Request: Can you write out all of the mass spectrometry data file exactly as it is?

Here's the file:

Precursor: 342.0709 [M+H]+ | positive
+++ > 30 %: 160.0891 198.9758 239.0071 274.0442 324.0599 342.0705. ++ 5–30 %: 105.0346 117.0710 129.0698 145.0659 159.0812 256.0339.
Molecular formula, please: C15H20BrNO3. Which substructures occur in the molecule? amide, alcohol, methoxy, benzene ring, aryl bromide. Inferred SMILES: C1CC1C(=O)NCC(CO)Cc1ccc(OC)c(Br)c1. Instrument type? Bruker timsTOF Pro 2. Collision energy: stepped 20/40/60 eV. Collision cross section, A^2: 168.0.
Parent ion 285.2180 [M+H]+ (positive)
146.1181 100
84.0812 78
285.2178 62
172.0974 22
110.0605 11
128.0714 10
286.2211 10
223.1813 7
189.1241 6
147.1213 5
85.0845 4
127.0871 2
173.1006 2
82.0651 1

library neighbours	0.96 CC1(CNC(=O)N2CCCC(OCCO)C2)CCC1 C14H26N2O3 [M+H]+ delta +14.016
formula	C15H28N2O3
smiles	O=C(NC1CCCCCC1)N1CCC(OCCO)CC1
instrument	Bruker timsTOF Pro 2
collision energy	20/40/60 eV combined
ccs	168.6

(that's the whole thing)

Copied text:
Precursor: 342.0709 [M+H]+ | positive
+++ > 30 %: 160.0891 198.9758 239.0071 274.0442 324.0599 342.0705. ++ 5–30 %: 105.0346 117.0710 129.0698 145.0659 159.0812 256.0339.
Molecular formula, please: C15H20BrNO3. Which substructures occur in the molecule? amide, alcohol, methoxy, benzene ring, aryl bromide. Inferred SMILES: C1CC1C(=O)NCC(CO)Cc1ccc(OC)c(Br)c1. Instrument type? Bruker timsTOF Pro 2. Collision energy: stepped 20/40/60 eV. Collision cross section, A^2: 168.0.
Parent ion 285.2180 [M+H]+ (positive)
146.1181 100
84.0812 78
285.2178 62
172.0974 22
110.0605 11
128.0714 10
286.2211 10
223.1813 7
189.1241 6
147.1213 5
85.0845 4
127.0871 2
173.1006 2
82.0651 1

library neighbours	0.96 CC1(CNC(=O)N2CCCC(OCCO)C2)CCC1 C14H26N2O3 [M+H]+ delta +14.016
formula	C15H28N2O3
smiles	O=C(NC1CCCCCC1)N1CCC(OCCO)CC1
instrument	Bruker timsTOF Pro 2
collision energy	20/40/60 eV combined
ccs	168.6